TODD MIZENER

Photojournalist | Multimedia Storyteller

About:

I am an award winning visual storyteller with nearly 30-years experience weaving narratives, big and small, with light and sound. I have an impeccable record of being able to motivate myself and others to perform at a high level. I love to acquire new skills and knowledge, such as starting and upgrading my podcast, and maximize every opportunity no matter the challenge.  As a visual storyteller with a range of photographic, technical and management skills, my career features deep, tested experience using technology to cover news, sports and life with award-winning visuals. Building teams of talented visual journalists across multiple platforms, I derive supreme satisfaction from finishing tasks with superior quality to elevate the enterprise to profit, value and excellence.

My work has appeared in Sports Illustrated, The New York Times, Chicago Tribune, Chicago Sun-Times, on the Associated Press, USA Today, Dispatch/Argus and others. My work has been honored by the Associated Press, Illinois Press Photographers Association, Illinois Press Association, and others.

Some of my notable interns include John J. Kim, Pulitzer Prize winner; Jon Lowenstein, NPPA Magazine Photographer of the Year; Leah Klafczynski, 2015 Hearst Journalism Award finalist; and Marianne Morgan, Chicago Tribune photo editor.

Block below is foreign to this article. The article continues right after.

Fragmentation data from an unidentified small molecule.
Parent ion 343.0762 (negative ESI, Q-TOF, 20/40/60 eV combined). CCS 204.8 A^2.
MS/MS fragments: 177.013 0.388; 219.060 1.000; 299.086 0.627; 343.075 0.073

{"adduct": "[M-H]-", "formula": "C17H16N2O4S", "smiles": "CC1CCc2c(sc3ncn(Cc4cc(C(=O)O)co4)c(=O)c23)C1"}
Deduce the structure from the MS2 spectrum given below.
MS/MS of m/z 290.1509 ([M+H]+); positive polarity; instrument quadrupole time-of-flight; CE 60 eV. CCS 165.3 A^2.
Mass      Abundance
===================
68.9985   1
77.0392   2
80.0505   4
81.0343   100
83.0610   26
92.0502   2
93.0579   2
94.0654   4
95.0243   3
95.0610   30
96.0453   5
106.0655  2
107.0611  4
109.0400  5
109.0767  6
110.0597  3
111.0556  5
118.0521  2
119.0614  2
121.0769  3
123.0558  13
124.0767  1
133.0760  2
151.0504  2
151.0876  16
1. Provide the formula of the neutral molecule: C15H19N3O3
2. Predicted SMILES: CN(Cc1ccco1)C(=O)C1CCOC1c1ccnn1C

I am an expert skier who loves spending time on a mountain skiing and enjoying the outdoors with Lisa, my wife of nearly 30-years. My passions outside of photography and skiing include craft beer, fine wine and training with Luna and Ivy, our Golden Retriever and Chocolate Lab.

My late parents were both artists which accounts for my artistic acumen, but it is my engineer brother who got me hooked on photography. Our relationship was the classic big brother, little brother dynamic. Jeff, who is 8-years older, led and I followed. I wanted to do everything he did. He was a photographer in high school and built a darkroom in our parents' basement. I was fascinated by the form and function of the enlarger. There was something magical about watching a print appear in the tray full of Dektol. 

While Jeff was away at college I asked my mom if we could set up the darkroom so she could teach me to print. She was headed out the door to the grocery store at the time so she said we would do it as soon as she got back. By the time her Datsun 210 station wagon rolled up the driveway I had already mixed all the chemistry and was making my first prints from some old negatives Jeff had left behind. 

In retrospect, I haven't stopped learning or pushing the envelope since I slipped that first piece of Kodak polycontrast paper into the developer.